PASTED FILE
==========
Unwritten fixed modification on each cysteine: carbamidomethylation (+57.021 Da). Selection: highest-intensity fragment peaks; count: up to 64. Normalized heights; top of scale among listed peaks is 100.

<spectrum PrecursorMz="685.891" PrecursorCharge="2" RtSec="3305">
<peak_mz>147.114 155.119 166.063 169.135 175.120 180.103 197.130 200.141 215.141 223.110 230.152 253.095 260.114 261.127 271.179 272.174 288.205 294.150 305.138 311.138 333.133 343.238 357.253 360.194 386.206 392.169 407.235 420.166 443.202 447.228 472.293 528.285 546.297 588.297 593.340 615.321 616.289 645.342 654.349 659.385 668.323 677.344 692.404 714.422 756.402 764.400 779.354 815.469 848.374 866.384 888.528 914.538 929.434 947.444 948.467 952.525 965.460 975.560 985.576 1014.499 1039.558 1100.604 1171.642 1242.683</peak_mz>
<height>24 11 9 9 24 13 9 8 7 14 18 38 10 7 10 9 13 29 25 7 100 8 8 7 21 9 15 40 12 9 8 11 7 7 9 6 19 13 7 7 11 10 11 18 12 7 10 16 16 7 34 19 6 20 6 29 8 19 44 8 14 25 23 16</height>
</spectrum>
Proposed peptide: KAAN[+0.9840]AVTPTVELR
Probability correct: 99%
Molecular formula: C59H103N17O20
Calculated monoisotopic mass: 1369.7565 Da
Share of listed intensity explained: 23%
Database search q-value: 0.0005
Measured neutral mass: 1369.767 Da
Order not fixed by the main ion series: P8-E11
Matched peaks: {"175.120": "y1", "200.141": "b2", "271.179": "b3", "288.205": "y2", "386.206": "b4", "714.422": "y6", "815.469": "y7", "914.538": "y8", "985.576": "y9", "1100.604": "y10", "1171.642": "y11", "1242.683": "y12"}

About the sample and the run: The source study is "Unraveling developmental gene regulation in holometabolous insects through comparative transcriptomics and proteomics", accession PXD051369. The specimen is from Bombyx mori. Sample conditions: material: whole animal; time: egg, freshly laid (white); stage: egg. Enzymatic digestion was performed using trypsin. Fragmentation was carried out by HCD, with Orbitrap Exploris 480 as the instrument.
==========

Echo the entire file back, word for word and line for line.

Unwritten fixed modification on each cysteine: carbamidomethylation (+57.021 Da). Selection: highest-intensity fragment peaks; count: up to 64. Normalized heights; top of scale among listed peaks is 100.

<spectrum PrecursorMz="685.891" PrecursorCharge="2" RtSec="3305">
<peak_mz>147.114 155.119 166.063 169.135 175.120 180.103 197.130 200.141 215.141 223.110 230.152 253.095 260.114 261.127 271.179 272.174 288.205 294.150 305.138 311.138 333.133 343.238 357.253 360.194 386.206 392.169 407.235 420.166 443.202 447.228 472.293 528.285 546.297 588.297 593.340 615.321 616.289 645.342 654.349 659.385 668.323 677.344 692.404 714.422 756.402 764.400 779.354 815.469 848.374 866.384 888.528 914.538 929.434 947.444 948.467 952.525 965.460 975.560 985.576 1014.499 1039.558 1100.604 1171.642 1242.683</peak_mz>
<height>24 11 9 9 24 13 9 8 7 14 18 38 10 7 10 9 13 29 25 7 100 8 8 7 21 9 15 40 12 9 8 11 7 7 9 6 19 13 7 7 11 10 11 18 12 7 10 16 16 7 34 19 6 20 6 29 8 19 44 8 14 25 23 16</height>
</spectrum>
Proposed peptide: KAAN[+0.9840]AVTPTVELR
Probability correct: 99%
Molecular formula: C59H103N17O20
Calculated monoisotopic mass: 1369.7565 Da
Share of listed intensity explained: 23%
Database search q-value: 0.0005
Measured neutral mass: 1369.767 Da
Order not fixed by the main ion series: P8-E11
Matched peaks: {"175.120": "y1", "200.141": "b2", "271.179": "b3", "288.205": "y2", "386.206": "b4", "714.422": "y6", "815.469": "y7", "914.538": "y8", "985.576": "y9", "1100.604": "y10", "1171.642": "y11", "1242.683": "y12"}

About the sample and the run: The source study is "Unraveling developmental gene regulation in holometabolous insects through comparative transcriptomics and proteomics", accession PXD051369. The specimen is from Bombyx mori. Sample conditions: material: whole animal; time: egg, freshly laid (white); stage: egg. Enzymatic digestion was performed using trypsin. Fragmentation was carried out by HCD, with Orbitrap Exploris 480 as the instrument.